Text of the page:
"23'll have a hard time outshining you tonight," he tells me quietly once we're alone. Since when does he talk like this? First at the chariot, now, and both times what he's said has been perfect. Right on cue, exactly the words I need to hear. I wish I could say something clever back to him, but can't. I step closer to him, take hold of his wrists for balance, and stand as tall as I can to kiss him on the cheek.

"Thank you," I say, my hands now moving to straighten his tie, which doesn't need straightening. I feel like my reply wasn't sufficient, and neither is what follows. "Good luck tonight."

"Come on, you two!" Brutus calls to us. "Tuuli's about to have a meltdown."

We ride the elevator down again, below ground level to the stage where the interviews will take place. The tributes stand silently before the show starts. Cato never asked me if I was nervous, but if he had, I might have told him yes. I'm excellent with survival, but not always an excellent talker. Well, that's not entirely true. I'm good at it, I just don't like it. I remind myself here though, that the only other tributes who might rival my public speaking abilities are District 1 and Cato. They taught us at home how to win over the Capitol.

Once the crowd is assembled and lighting and sound are ready, Caesar Flickerman takes the stage. He greets the studio audience, the Capitol, and the rest of Panem, then presents us, the tributes. Between each name there are loud cheers or polite applause. I keep smiling the whole time the entire pool of tributes are onstage, then find relief in the fact that I can sit down again to await my interview. I'm not off camera though, so I sit straight, head up, shoulders back, and keep a calm, politely interested look on my face.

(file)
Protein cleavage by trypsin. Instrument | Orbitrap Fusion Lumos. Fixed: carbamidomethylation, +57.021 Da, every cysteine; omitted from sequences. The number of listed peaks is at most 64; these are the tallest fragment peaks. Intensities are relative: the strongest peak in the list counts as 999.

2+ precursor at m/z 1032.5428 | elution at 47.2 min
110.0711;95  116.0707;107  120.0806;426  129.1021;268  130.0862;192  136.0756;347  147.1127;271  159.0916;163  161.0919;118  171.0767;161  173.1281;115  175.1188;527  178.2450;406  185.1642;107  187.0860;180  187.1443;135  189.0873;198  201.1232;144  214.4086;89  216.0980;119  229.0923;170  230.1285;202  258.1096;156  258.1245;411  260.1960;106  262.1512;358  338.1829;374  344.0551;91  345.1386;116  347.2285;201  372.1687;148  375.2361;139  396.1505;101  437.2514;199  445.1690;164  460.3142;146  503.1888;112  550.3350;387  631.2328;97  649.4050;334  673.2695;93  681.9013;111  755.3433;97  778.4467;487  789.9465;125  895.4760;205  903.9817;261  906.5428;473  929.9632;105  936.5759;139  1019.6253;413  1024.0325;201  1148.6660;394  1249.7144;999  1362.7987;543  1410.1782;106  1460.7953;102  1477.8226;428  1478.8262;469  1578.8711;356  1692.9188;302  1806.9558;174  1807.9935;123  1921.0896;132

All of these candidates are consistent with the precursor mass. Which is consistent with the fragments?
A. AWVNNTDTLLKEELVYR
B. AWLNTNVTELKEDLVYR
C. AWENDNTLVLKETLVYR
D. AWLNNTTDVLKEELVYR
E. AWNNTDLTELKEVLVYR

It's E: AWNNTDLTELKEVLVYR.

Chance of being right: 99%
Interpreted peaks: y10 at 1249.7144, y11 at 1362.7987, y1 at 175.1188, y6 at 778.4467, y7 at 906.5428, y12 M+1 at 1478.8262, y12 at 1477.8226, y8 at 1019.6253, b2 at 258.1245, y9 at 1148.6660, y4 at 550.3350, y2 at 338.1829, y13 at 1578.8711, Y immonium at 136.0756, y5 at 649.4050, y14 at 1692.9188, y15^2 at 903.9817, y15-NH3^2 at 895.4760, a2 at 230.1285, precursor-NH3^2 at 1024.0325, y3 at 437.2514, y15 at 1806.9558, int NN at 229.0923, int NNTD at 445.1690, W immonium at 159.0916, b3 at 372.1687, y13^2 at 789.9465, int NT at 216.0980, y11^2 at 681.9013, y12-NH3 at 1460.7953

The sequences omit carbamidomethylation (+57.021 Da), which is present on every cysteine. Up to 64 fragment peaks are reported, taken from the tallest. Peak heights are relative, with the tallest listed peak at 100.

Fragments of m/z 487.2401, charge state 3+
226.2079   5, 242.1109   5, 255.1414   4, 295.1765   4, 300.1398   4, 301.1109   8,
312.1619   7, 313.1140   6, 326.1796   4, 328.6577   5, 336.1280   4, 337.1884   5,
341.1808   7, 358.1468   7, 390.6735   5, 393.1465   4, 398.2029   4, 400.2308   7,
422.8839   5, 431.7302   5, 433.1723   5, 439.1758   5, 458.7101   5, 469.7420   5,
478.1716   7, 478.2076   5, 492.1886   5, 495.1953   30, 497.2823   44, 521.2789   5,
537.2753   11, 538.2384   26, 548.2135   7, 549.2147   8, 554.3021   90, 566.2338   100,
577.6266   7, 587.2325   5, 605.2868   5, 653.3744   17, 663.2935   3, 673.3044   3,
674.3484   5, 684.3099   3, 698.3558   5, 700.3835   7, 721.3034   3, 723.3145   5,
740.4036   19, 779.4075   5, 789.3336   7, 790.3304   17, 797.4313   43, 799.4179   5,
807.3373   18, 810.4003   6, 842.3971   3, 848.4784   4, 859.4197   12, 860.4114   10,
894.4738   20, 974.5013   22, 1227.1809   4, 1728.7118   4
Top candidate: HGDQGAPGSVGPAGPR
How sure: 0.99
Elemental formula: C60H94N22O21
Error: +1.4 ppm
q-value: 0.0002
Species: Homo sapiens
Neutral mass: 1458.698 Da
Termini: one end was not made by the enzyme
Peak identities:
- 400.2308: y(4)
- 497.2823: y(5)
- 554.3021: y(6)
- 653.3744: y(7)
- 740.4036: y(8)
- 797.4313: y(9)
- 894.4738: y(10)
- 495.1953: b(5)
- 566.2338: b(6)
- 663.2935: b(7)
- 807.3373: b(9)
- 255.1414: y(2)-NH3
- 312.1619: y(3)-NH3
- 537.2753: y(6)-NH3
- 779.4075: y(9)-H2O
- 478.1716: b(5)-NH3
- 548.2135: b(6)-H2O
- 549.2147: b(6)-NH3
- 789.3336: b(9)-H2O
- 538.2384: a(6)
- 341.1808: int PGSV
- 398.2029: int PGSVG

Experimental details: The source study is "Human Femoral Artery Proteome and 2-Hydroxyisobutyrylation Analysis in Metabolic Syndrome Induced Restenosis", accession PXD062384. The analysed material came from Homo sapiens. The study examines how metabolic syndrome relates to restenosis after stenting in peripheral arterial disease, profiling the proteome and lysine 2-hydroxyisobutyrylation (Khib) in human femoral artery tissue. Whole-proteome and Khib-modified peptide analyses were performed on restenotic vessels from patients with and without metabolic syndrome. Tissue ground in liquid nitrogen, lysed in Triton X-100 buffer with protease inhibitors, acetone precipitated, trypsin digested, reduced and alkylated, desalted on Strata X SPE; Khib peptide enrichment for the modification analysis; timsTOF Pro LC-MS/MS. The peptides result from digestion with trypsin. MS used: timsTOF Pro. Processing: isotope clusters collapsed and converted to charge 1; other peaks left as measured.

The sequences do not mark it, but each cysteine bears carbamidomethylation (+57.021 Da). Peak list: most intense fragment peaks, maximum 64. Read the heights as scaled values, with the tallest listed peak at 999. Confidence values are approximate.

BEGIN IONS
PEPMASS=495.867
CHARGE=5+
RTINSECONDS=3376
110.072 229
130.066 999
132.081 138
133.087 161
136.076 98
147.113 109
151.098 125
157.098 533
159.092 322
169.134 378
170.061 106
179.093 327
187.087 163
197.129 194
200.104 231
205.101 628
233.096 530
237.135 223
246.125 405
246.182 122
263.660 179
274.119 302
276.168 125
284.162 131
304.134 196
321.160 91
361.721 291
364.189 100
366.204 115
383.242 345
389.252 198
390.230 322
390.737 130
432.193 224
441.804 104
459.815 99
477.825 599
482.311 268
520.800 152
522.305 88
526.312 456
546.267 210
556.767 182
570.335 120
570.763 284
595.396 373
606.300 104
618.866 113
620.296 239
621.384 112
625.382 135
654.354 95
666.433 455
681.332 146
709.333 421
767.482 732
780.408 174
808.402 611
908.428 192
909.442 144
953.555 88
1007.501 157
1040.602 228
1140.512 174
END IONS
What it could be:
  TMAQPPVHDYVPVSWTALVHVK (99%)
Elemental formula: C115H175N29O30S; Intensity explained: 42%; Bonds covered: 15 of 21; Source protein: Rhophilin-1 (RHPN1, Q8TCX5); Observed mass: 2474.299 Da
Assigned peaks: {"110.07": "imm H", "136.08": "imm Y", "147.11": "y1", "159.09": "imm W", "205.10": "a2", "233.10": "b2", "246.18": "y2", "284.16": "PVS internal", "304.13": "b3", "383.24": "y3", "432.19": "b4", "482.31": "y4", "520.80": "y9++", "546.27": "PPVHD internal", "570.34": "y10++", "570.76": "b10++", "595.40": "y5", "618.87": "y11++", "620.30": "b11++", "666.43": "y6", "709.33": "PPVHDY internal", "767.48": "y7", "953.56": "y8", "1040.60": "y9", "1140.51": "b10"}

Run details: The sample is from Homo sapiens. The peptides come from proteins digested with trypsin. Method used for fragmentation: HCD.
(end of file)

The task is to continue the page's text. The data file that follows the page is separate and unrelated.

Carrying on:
"Please welcome our female tribute from District 2, Clove Harper!" Caesar says as 2 walks back to his seat. I have to walk past Cato to get back to center stage. We lock eyes briefly as I pass and he gives an almost imperceptible nod. I nod too, though more to myself than to him, and put a big smile on my face as Caesar bows and kisses my hand. "Welcome!" He beams up at me. "Please, take a seat." He gestures to the chair next to his and keeps a gentle hold on my hand until I'm seated.

"Now tell me, Clove," he begins, cutting right to the chase. Three minutes go by quickly, as he knows better than anyone else. "Your parents are masons in District 2, are they not? They don't work in Defense?"

"That's right. They work in the quarries, excavating rock that helps build things all over Panem," I answer.

"Yet you volunteered to be this year's tribute? And, might I add, your reaping was one of the most dynamic we've seen. How very, very brave! And against all odds, you earned yourself a ten?"